Jan 29, 2015
Ali Mims, Florida State University

Around the Florida State University campus, goalkeeper Ali Mims is known as “the soccer player who broke her leg.” Mims earned the nickname after sustaining a closed left tibia fracture on Aug. 23, 2002, and spending the better part of two years on crutches. Though medically accurate, the label barely begins to describe the trials and tribulations Mims experienced on her way back to defending the net. After having intramedullary rod placement surgery, Mims began a multi-year journey down a road fraught with complications, 21 separate surgeries, and countless hours of rehab.

But the road also delivered her to the FSU starting lineup at the start of the 2005 season, where she led her team to a Final Four appearance in the NCAA Division I Women’s Soccer Championship. Despite permanent foot and ankle pain and some lost athleticism, Mims recorded seven shutouts on the season and provided plenty of inspiration and leadership for a young but talented team.

Mims’s story begins at the start of her sophomore year when she was competing for the starting goalkeeper position. During a scrimmage at the University of Georgia, she came out to challenge a breakaway in the game’s opening minutes and collided with an opposing attacker. She heard, and felt, her leg snap. For Mims the injury was extremely painful, but X-rays showed it to be a relatively straightforward fracture, and the next day surgeons performed a successful intramedullary rod placement. With the rod in place, doctors told Mims she could expect to fully recover in seven months and be ready for the 2003 season. However, almost immediately post-surgery, Mims’s injury became anything but straightforward.

Andrew Borom, MD, who performed the last 10 of Mims’s surgeries, describes his patient as a walking worst-case scenario. “Ali basically had everything that could possibly go wrong for a tibia fracture,” says Borom, a foot and ankle specialist at Total Orthopedic Care in Tallahassee. “I’ve never seen a series of complications like Ali had—there’s not a problem I can think of that she didn’t suffer from.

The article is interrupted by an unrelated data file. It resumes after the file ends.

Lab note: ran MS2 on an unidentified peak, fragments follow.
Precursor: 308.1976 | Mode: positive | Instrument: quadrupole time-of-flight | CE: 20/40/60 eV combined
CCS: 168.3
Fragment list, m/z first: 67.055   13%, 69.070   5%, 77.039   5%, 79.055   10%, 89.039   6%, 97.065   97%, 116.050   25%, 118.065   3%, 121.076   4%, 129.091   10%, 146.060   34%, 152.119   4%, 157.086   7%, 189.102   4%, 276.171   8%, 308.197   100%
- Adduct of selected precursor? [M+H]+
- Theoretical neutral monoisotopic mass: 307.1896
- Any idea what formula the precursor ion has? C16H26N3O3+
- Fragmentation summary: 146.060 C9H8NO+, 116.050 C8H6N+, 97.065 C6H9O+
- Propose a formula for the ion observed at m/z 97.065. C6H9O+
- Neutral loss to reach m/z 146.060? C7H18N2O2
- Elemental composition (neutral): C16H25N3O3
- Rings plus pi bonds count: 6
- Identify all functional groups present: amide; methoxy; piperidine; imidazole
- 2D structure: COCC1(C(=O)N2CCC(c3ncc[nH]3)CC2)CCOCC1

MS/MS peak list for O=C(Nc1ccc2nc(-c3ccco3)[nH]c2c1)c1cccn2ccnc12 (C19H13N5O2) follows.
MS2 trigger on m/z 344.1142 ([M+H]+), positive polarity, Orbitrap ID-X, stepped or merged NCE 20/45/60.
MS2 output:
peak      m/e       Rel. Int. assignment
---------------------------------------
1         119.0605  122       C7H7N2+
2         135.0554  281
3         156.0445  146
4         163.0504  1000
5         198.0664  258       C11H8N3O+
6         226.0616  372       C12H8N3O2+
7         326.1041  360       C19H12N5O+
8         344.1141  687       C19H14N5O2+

“The complications weren’t really anyone’s fault—everything was done exactly right during the initial rod placement,” Borom adds. “But she got an infection and that led to a whole bunch of other problems.”

The first wave of complications hit Mims right off the bat. On her first day post-surgery, she developed signs of compartment syndrome and underwent a fasciotomy that required 10-inch incisions on each side of her leg. Later that same day, Mims’s breathing became labored and she was diagnosed with sustained pulmonary fatty emboli, which led to adult respiratory distress syndrome (ARDS). After five days in the Intensive Care Unit, the emboli resolved and Mims was released from the hospital with open fasciotomy wounds.

Back in Tallahassee, 22 days after leaving the hospital, Mims began developing fevers that doctors linked to infections growing around her fasciotomy sites. After oral antibiotics had no effect, irrigation and debridement were performed to help control the tunneled areas of infection discovered in her distal tibial region. She continued with these weekly procedures for the next four months, until the incision was closed on Jan. 31, 2003.

At that point, Mims and Rhonda Kelly, ATC, Assistant Athletic Trainer at Florida State, began rehab still with the goal of returning in time for the 2003 season. The protocols, which emphasized maintaining a sterile environment to protect Mims’s recently closed wounds, included gait training, low-chain flexibility programs, ankle and foot strengthening with an ankle isolator, a tibial hammer machine, and calf machines, and proprioception work with a BAPS board, foam squares and rollers, and a trampoline. “We wanted to challenge her perception of balance,” says Kelly, who worked one-on-one with Mims for two hours a day after her incisions were closed.

After a few weeks, Mims regained some strength and ROM and was cleared to participate in the team’s spring workouts on a limited basis. But all was not right. Mims had painful tingling at the bottom of her left foot that did not respond to treatment. In addition, the big toe on her left foot contracted whenever her foot dorsiflexed.

“As time progressed, her big toe began clawing up and the pain was increasing,” says Kelly. “It got to where she wasn’t able to continue a normal rehab protocol. Imagine simply walking around with your toe constantly in the curled position. Add the demands of soccer into the equation and you’re talking about a lot of pain.”